The article, in The New Republic by German political scientist Matthias Kuntzel, is a chilling reminder that the lives of Iran's most innocent citizens, their children, will be the first forfeited in a lust for blood and glory in any nuclear confrontation with the West or Israel.
After Iraq invaded in September 1980, it had quickly become clear that Iran's forces were no match for Saddam Hussein's professional, well-armed military. To compensate for their disadvantage, Khomeini sent Iranian children, some as young as twelve years old, to the front lines. There, they marched in formation across minefields toward the enemy, clearing a path with their bodies.
At one point, however, the earthly gore became a matter of concern. "In the past," wrote the semi-official Iranian daily Ettelaat as the war raged on, "we had child-volunteers: 14-, 15-, and 16-year-olds. They went into the minefields. Their eyes saw nothing. Their ears heard nothing. And then, a few moments later, one saw clouds of dust. When the dust had settled again, there was nothing more to be seen of them. Somewhere, widely scattered in the landscape, there lay scraps of burnt flesh and pieces of bone." Such scenes would henceforth be avoided, Ettelaat assured its readers. "Before entering the minefields, the children [now] wrap themselves in blankets and they roll on the ground, so that their body parts stay together after the explosion of the mines and one can carry them to the graves."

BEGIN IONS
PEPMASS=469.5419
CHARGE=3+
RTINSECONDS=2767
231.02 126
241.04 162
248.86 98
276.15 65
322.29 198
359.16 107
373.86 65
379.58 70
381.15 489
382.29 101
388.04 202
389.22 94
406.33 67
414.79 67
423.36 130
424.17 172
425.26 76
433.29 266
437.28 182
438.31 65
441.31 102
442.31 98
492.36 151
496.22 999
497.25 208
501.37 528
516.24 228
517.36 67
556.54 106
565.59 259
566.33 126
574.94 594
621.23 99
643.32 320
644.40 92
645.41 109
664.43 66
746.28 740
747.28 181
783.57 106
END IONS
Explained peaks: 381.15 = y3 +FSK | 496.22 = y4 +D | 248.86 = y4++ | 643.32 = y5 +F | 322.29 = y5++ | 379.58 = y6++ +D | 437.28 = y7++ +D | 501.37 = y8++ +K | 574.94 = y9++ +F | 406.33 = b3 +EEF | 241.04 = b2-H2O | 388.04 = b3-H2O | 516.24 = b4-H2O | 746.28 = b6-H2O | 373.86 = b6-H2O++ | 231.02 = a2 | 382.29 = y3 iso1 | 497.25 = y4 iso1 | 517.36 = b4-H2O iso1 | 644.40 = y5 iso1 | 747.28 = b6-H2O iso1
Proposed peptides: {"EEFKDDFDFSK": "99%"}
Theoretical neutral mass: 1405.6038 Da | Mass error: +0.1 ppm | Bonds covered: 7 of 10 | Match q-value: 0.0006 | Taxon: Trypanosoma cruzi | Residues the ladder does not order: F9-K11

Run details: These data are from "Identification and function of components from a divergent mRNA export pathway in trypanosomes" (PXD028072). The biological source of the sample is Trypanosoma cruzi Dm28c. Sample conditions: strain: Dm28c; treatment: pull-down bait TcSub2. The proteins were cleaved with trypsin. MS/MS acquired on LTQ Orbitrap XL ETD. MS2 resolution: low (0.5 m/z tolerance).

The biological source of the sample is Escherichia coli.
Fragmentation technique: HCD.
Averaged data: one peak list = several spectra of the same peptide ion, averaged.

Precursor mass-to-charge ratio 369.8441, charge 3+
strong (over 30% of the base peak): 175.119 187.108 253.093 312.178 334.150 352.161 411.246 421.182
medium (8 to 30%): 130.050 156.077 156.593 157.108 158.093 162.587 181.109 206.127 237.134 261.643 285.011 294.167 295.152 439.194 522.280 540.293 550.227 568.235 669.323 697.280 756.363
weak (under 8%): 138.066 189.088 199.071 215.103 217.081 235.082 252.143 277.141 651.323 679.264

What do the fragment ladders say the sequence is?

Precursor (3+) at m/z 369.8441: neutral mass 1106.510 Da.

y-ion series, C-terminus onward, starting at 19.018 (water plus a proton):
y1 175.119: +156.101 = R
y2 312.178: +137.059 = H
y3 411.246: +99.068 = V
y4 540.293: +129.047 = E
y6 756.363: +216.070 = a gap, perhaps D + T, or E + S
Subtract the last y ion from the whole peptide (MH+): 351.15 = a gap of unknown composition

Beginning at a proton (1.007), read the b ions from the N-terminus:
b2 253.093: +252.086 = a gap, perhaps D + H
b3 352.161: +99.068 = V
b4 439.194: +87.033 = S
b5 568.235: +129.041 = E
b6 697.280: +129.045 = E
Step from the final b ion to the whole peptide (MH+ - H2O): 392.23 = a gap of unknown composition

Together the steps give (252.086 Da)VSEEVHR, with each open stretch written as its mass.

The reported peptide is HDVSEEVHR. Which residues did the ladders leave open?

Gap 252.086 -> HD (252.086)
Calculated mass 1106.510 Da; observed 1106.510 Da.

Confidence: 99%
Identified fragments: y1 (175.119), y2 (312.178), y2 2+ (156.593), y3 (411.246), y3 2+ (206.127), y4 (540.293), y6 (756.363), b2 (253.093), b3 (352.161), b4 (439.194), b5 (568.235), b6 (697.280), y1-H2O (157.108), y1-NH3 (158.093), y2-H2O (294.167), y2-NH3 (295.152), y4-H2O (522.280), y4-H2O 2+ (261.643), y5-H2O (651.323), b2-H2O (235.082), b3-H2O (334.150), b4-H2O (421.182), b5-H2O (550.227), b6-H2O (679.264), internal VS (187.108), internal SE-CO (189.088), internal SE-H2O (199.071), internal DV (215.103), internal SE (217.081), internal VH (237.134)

The chief combat tactic employed by the Basiji was the human wave attack, whereby barely armed children and teenagers would move continuously toward the enemy in perfectly straight rows. It did not matter whether they fell to enemy fire or detonated the mines with their bodies: The important thing was that the Basiji continue to move forward over the torn and mutilated remains of their fallen comrades, going to their deaths in wave after wave. Once a path to the Iraqi forces had been opened up, Iranian commanders would send in their more valuable and skilled Revolutionary Guard troops.
Gives a new horrific new meaning to the phrase "women and children first" does it not?
As the Iran nuke issue heats up, there is a wanton call from the left to say that "Iran couldn't be so crazy" as to use a nuke. But would a country that uses children to clear minefields care if another couple of hundred thousand of it's citizens dies in a nuclear holocaust which that nation's leaders initiate?
Mutual Assured Destruction, or MAD, worked as deterrence against the Soviet Union precisely because Soviet leaders were relatively rational. Considering the history of Iranian leaders under the mullahs, not to mention the constant ravings from current Iranian President Amadjihad (my name for him), that deterrence will have no effect.
The only course is to stop these crazies from turning the Middle East, or some other corner of the world into an oven of Islamic martyrdom.
How many times has the world defeated great evil and said "Never Again" only to lose the will to prevent a repeat of such monumental calamity?